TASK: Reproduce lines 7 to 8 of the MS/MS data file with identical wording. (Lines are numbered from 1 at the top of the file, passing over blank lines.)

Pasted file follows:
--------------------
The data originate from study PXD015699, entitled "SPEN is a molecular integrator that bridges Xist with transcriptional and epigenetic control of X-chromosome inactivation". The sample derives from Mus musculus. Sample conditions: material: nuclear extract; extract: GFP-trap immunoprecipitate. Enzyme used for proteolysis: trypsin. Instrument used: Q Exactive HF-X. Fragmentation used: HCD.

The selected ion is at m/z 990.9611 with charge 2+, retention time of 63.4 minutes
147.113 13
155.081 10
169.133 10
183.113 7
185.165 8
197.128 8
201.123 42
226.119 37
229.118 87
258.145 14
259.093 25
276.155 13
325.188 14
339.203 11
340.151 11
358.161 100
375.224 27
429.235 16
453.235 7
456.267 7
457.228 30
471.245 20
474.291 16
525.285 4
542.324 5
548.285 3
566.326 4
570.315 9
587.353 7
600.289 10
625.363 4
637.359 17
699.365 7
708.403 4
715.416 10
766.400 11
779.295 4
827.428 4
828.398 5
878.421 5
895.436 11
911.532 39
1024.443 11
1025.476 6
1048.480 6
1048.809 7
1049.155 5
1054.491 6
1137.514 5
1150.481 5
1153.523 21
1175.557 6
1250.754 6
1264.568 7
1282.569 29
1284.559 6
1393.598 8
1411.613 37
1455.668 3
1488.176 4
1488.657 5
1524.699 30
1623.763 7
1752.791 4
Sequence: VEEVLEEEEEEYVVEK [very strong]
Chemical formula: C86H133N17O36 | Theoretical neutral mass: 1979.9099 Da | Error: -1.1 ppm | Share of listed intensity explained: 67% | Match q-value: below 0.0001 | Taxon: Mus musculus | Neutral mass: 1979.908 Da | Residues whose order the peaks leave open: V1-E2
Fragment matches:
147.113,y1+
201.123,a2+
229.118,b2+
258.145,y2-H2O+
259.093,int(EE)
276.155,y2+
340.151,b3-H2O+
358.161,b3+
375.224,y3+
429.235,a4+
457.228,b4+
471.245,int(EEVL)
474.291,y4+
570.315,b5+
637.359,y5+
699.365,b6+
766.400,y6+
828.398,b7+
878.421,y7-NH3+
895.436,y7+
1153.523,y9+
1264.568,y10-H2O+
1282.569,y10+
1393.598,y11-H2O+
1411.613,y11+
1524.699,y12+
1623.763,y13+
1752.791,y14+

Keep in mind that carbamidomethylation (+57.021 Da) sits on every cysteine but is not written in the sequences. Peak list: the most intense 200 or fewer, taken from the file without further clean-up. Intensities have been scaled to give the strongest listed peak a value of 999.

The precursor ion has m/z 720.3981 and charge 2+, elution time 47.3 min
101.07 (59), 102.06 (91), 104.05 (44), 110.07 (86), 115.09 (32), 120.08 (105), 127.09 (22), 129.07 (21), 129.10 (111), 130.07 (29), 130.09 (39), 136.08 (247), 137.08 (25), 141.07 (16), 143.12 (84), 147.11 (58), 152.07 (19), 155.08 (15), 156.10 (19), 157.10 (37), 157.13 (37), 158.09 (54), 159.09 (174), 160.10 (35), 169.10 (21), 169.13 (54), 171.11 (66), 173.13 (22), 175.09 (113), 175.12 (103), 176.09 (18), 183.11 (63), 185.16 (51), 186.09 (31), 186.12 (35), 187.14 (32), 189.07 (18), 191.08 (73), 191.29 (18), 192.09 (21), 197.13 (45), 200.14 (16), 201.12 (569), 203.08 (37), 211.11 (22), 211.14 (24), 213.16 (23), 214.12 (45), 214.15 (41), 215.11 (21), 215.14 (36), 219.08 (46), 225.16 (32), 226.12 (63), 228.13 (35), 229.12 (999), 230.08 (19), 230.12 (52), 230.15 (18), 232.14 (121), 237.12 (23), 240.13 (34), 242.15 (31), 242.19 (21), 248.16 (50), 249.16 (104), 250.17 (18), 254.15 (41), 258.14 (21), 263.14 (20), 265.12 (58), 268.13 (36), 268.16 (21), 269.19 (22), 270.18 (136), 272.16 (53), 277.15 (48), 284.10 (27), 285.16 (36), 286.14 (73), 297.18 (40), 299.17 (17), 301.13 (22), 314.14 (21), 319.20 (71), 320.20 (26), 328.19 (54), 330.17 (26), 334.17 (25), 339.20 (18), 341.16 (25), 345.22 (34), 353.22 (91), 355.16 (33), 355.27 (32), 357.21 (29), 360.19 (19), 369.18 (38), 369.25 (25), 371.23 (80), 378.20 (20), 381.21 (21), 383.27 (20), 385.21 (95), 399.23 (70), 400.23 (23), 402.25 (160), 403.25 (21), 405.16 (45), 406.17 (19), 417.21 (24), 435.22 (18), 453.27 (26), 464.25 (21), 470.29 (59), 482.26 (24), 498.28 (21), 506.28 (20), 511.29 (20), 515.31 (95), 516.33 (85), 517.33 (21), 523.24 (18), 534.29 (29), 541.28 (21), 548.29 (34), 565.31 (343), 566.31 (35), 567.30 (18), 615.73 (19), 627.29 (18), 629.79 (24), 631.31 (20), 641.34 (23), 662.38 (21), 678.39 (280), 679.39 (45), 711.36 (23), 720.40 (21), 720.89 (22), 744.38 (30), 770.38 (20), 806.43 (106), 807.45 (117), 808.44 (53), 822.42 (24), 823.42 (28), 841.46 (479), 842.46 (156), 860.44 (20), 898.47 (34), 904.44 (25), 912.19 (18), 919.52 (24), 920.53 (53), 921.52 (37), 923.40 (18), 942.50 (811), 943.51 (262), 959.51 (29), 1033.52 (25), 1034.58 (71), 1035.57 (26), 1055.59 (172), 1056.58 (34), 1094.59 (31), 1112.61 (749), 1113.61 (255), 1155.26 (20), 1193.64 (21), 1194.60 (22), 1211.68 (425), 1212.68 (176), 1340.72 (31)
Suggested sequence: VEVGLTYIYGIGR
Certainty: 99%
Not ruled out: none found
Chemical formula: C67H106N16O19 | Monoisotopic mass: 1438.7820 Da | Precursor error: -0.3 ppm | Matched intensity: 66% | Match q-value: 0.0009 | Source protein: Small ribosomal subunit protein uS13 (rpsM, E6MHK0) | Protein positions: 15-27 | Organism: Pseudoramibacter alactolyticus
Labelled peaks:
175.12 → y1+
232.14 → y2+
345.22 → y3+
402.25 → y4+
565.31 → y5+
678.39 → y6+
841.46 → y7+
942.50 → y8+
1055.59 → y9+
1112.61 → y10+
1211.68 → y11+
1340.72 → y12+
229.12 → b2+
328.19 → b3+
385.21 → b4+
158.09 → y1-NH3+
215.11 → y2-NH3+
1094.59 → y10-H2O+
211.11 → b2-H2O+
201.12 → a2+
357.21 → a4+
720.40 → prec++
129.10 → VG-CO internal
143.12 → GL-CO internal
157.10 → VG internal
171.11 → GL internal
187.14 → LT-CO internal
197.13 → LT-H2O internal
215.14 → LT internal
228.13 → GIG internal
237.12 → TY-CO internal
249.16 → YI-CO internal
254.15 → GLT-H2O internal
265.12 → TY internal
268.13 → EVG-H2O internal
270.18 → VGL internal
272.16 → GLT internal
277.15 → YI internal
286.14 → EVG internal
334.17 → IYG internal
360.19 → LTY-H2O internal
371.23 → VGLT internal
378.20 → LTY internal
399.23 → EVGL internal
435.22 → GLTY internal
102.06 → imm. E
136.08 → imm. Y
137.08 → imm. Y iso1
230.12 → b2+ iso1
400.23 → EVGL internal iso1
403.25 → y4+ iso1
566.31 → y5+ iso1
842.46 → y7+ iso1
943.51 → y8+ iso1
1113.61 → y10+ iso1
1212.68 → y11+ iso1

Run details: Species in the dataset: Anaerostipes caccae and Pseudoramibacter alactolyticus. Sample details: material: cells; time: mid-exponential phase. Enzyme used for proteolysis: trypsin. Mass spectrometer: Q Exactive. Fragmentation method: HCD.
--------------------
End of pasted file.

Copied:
185.165 8
197.128 8